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This Week in Spring, September 20th, 2011

Welcome back to another installment of “This Week in Spring.”
We’ve got a lot of content this week surrounding Spring Roo, and so, in that spirit, I move that we christen today Rooday, in honor of all the great Roo-related content in this week’s roundup.


Things are kicking into over drive at SpringSource as everybody’s preparing for SpringOne.
This year’s show is an exciting one because it’ll be the first year where CloudFoundry will be present,
which means that there will be lots of content around CloudFoundry and Spring, together, working as an unbeatable combination. I can’t wait!




  1. InfoQ did an interview with Spring Social lead Craig Walls on the just-released Spring Social 1.0. Fascinating read! Once the interview has whetted your appetite, be sure to try the Spring Social quickstart.

    Spring Social got some great coverage elsewhere, too, including this post from adtmag.com on the new 1.0 release.

  2.  <LI> <a href = "http://www.springsource.org/node/3235">SpringSource Tool Suite 2.7.2 has been released.</a>  The new release features 
         support for vFabric tc Server 2.6,
        support for Spring Roo 1.2.0.M1, and also updates  Mylyn to 3.6.2. Great stuff!
    
     </li>
    
    <LI>
        <a href = "http://blog.springsource.com/2011/09/14/spring-roo-1-2-0-m1-released/">Spring Roo 1.2.M1 released.  </a>
        The new release is a <EM>really</EM> exciting one.  There are some exciting <em>backoffice</em> changes, of course, like the switch from GPL to Apache 2, and <a href ="http://www.github.com/springsource/spring-roo">the migration of the code to    Github.com</a>, but those are absolutely the least interesting bits in this new milestone.     
        The first, and  obvious, improvement for any user will be  the speed boost: Spring Roo 1.2 is now <b>ten times faster</b>.        
    

    If that wasn’t enough, there’s also service-layer support (e.g, you can generate service objects), choice in which type of repository layer is generated (active-record style or traditional repository objects), much improved, very flexible GWT support, MongoDB support, and multi-schema aware database reverse engineering (DBRE) and shell improvements.
    Honestly, this little paragraph doesn’t do it justice. Check out the blog for the skinny.

        <LI> 
    <a href ="http://www.github.com/springsource/spring-roo">Spring Roo's moved to Github.com!</a>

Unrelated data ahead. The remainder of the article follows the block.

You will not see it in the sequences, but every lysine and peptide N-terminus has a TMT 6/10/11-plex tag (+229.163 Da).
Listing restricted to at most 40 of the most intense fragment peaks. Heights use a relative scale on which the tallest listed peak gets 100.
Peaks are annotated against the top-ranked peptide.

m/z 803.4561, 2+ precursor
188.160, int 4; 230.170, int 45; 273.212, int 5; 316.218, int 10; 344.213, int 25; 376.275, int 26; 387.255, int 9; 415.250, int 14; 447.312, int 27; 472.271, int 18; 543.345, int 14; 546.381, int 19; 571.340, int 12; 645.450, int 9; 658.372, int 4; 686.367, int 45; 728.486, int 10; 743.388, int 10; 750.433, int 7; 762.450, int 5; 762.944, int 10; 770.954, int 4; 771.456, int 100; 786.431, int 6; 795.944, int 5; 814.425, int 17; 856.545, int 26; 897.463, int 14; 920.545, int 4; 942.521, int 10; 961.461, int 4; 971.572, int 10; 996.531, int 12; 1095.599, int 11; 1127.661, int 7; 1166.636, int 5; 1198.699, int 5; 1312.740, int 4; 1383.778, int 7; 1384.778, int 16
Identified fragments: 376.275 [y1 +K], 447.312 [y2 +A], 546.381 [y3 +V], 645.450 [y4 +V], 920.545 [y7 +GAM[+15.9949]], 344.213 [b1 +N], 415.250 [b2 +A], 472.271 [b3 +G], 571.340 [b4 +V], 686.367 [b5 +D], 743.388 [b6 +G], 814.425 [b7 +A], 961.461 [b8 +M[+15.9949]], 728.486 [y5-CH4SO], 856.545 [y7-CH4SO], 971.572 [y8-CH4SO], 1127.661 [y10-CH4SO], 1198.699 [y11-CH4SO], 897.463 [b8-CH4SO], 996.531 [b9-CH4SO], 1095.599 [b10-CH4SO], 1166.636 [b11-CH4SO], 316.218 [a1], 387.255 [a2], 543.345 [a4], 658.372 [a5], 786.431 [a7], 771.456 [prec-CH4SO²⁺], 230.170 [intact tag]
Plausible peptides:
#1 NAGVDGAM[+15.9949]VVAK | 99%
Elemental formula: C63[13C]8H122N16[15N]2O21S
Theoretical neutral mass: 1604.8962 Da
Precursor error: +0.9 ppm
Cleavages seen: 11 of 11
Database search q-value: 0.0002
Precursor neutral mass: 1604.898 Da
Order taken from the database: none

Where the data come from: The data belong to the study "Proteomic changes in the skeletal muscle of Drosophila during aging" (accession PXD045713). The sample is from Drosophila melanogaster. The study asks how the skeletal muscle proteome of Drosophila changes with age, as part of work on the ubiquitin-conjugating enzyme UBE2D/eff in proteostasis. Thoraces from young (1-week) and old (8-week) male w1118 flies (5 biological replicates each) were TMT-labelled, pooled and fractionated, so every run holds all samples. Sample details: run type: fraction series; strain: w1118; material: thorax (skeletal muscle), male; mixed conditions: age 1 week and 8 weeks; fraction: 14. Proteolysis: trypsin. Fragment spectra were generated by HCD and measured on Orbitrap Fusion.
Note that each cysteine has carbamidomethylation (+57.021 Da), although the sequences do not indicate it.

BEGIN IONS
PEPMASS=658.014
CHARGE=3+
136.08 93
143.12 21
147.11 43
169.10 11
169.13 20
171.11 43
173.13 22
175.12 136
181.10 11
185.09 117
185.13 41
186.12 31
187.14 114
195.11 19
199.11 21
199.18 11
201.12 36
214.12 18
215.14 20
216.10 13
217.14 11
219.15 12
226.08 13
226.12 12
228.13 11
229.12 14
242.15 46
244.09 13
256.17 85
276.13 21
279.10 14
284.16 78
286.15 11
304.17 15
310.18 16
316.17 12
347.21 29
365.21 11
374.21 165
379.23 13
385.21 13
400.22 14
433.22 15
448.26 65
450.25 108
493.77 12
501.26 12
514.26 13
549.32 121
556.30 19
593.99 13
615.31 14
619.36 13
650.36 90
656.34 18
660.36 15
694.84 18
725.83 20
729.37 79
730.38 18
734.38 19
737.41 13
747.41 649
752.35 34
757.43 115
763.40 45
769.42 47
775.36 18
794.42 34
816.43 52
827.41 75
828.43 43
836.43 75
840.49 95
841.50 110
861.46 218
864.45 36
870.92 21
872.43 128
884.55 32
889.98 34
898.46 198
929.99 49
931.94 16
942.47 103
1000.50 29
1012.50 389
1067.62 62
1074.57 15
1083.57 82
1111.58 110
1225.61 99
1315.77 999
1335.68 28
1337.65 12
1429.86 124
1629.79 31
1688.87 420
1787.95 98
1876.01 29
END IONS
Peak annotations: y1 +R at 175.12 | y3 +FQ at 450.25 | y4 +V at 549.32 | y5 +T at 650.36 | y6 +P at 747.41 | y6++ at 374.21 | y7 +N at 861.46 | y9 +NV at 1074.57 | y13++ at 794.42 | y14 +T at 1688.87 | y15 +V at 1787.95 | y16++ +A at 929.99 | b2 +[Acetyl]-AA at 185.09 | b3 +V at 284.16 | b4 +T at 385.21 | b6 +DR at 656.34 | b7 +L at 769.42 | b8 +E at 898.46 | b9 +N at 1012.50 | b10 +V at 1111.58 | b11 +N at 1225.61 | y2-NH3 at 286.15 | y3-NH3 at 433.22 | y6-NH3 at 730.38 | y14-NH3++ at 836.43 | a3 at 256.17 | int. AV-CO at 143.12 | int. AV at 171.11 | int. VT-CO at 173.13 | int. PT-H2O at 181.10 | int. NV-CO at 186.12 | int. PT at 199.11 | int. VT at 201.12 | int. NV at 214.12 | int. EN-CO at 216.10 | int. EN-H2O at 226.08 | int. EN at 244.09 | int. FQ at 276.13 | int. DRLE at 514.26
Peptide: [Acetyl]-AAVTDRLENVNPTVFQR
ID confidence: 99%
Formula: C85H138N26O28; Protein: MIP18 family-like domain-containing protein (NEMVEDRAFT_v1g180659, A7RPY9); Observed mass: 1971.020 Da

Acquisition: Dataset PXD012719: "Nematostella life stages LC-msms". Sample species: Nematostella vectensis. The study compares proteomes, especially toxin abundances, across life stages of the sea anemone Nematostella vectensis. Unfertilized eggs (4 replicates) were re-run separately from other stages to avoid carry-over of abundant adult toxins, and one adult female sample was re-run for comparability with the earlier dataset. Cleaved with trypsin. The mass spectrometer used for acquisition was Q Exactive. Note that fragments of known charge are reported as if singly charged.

The source code is now available on the <a href ="http://www.github.com/springsource/spring-roo">SpringSource Github page</a>. 
    
           There's a <code>readme.txt</code> at the root of the directory (or, indeed, presented inline on the Spring Roo Github.com page) that you 
           can follow to start hacking on Spring Roo. If nothing else, having the Spring Roo source code is helpful to learn how to write your own custom add-ons, so check it out!
    
        </LI>
    <LI> 
        Stefan Schmidt chimes in to talk about the <a href="http://blog.springsource.com/2011/09/14/new-application-layering-and-persistence-choices-in-spring-roo/">the application layering and persistence choices for Spring Roo</a>, providing details on some of the features enumerated in the new release. 
    </I>
    <LI>Speaking of Spring Roo... and Cloud Foundry.. <a href="http://www.theregister.co.uk/2011/09/16/roo_vmware_springsource/">here's a <em>busy</em> post</a> on both of them. It feels like it should be two or three posts, but good stuff, either way! </li>
    
    
    <LI> <a href= "http://www.thymeleaf.org/whatsnew11.html">Thymeleaf 1.1's just been released!</a> Thymeleaf is a view template library (like Velocity or FreeMarker) that offers a very  clean integration for <a href= "http://www.thymeleaf.org/thymeleafspring3.html">Spring users.</a> Check it out! </li>
    
    
    <LI> Jan Machacek at CakeSolutions has written up a post about  his  extensions to the Specs2 specification testing framework, <a href=
        "http://www.cakesolutions.net/teamblogs/2011/09/06/beantables-and-more/">BeanTables</a>, which lets you inject and work with Spring beans from your specifications. 
        The blog's helpful, but I would definitely also check the  <a href="https://github.com/janm399/specs2-spring">Github.com page itself for a good introduction</a>.
    </li>
    
    <LI>Singaram Subramanian
     has written up a blog on <a href= "http://singztechmusings.wordpress.com/2011/09/18/getting-started-with-spring-integration-v2-a-simple-example-using-file-and-mail-adapters/">how he was tasked with solving an email integration problem</a> and decided to use Spring Integration. The blog details the code and approach and even talks a bit about the patterns involved. Nice blog, Singaram!   </lI>
    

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